I stayed home that Tuesday and woke up the next morning with my vision impaired even a little more.  My doc scheduled an MRI to determine if the tumor was growing.  I  decided on Wednesday to have Jenn drive me to work instead of sitting around the house feeling sorry for myself.  As long as I could focus on close up objects, close one eye occasionally, and sit still, I would be okay to do some experiments.  I was getting determined to not lose the momentum I had established the week prior.  Jenn agreed as well.  We got in the car and started out, but cancer would prove to be the ultimate snake in the grass again!  As soon as we made a left turn, I felt an overwhelming dizziness, numbness throughout my body (not just on one side), and almost felt like fainting. The experience was surreal.  I could look at my hands and see them but they didn’t seem like they were in front of me.  Surprisingly, though I did not feel nauseous.  I told Jenn to stop the car.  I could talk and listen, but I knew something was not right in my head!  Ahhh!!!!  Not only extremely discomforting, but another complete surprise symptom.

We went home and I sat for about 20 minutes.  The feeling subsided and I decided to stay home and just sit.  I didn’t need any fainting spells that day.  I was feeling okay and Jenn decided to run some errands.  We agreed that if it happened again, we would call 911 so she wouldn’t have to deal with me in the car.  Of course, while she was out, it crept up on me again.  The second time was not as bad as the first, but I definitely knew something was wrong and probably needed immediate medical attention.  Jenn got home and we called the doctor and 911.  The doctor prescribed steroids to help with the vision issues.  And the 911 call allowed me to ride in an ambulance!  That was fun. Although, it must not have been much of an emergency as the driver didn’t turn on the lights.  I must comment that the ambulance crew were incredible.  They stayed with me the entire time, took me to Vanderbilt ER and ensured I was cared for every step of the way.  The driver even said a prayer for me that I will never forget.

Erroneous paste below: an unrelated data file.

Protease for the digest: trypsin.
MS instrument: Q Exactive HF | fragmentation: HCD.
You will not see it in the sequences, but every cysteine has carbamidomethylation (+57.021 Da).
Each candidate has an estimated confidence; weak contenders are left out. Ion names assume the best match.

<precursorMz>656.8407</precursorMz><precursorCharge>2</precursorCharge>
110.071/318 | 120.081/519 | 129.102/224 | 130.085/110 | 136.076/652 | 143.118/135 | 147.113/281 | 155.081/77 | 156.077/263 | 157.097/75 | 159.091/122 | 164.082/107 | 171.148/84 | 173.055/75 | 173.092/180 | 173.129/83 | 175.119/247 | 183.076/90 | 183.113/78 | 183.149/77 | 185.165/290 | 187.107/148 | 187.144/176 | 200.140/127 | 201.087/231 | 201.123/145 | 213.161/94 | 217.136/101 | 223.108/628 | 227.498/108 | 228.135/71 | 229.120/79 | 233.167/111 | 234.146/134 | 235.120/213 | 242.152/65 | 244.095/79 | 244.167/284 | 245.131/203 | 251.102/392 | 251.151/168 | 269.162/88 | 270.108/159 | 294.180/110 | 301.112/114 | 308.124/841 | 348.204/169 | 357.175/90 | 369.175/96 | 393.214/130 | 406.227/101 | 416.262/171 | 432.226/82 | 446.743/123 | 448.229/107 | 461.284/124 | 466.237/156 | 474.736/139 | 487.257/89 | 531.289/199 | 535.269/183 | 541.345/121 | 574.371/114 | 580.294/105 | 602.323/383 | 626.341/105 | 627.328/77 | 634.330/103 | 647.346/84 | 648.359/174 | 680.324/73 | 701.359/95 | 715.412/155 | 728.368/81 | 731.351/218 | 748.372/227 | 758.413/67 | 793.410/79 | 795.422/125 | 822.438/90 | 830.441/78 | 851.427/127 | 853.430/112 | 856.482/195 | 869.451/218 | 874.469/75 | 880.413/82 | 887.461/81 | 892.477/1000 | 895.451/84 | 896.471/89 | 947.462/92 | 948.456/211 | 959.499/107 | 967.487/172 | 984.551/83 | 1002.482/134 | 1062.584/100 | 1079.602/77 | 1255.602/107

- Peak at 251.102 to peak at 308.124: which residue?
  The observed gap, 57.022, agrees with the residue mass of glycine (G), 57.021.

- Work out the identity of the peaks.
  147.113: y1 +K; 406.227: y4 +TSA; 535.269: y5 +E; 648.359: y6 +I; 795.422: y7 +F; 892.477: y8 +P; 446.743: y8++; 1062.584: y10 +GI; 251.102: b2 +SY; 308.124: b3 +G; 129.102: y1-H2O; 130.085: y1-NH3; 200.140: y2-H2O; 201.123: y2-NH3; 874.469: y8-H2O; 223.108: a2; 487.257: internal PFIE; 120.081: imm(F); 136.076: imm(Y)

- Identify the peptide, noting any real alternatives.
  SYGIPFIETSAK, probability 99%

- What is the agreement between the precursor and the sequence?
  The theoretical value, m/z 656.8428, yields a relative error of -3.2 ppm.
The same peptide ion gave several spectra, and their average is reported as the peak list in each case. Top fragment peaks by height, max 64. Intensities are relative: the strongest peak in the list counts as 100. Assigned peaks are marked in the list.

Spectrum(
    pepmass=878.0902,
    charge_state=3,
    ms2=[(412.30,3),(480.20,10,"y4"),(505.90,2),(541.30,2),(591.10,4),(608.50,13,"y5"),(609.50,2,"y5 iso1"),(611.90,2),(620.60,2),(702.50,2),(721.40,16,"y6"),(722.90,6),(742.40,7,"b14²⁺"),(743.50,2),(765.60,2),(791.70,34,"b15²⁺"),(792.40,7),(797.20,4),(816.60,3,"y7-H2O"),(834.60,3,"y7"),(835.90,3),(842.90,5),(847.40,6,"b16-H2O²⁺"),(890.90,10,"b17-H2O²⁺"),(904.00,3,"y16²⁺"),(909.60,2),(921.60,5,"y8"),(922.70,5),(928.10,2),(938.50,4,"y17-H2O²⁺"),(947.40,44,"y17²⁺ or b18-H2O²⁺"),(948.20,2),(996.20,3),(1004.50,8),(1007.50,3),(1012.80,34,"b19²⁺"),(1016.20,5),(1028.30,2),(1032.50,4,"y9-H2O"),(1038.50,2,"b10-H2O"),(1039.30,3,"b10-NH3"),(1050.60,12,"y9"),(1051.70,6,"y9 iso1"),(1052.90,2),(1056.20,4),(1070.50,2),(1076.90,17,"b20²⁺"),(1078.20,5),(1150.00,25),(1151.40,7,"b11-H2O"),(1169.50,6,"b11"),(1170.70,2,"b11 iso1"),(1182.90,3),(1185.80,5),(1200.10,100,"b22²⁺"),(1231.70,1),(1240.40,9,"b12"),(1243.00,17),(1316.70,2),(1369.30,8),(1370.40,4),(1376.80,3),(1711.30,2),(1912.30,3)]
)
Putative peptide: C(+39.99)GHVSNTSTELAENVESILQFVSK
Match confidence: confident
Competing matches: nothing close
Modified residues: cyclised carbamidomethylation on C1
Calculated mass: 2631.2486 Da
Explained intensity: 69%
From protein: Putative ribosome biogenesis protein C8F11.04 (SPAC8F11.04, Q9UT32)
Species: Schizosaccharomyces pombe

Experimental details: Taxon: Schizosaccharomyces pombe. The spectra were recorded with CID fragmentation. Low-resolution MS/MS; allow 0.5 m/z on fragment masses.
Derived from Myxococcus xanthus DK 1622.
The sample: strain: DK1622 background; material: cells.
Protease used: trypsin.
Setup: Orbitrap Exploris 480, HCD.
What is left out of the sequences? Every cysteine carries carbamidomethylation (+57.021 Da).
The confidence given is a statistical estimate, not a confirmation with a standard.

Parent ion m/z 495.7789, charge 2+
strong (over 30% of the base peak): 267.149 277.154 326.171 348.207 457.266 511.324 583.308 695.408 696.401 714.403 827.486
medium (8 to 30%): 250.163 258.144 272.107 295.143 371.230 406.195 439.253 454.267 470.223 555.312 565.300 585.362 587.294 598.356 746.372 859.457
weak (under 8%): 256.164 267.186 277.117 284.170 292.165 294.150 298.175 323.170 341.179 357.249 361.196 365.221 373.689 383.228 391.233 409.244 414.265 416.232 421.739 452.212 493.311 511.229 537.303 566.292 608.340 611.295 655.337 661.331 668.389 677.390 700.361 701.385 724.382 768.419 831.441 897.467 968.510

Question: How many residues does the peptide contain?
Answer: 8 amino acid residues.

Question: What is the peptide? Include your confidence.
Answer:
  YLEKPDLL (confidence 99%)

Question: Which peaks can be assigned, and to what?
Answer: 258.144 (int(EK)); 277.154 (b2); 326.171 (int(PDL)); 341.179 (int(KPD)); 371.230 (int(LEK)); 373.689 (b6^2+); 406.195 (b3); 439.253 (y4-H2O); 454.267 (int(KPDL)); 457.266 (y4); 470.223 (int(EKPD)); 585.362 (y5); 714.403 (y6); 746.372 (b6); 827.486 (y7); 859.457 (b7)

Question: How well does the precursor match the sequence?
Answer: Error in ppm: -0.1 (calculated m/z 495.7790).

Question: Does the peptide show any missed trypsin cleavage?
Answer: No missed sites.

Once I arrived at the ER, I had a third and final episode which was the worst.  I coughed up some blood (grrr…. lung tumors still bothering me?) and I felt just completely weak.  Fortunately, having the episode in the ER moved me up in the MRI line.  I had the scan and the hospital admitted me overnight for observation. What a day!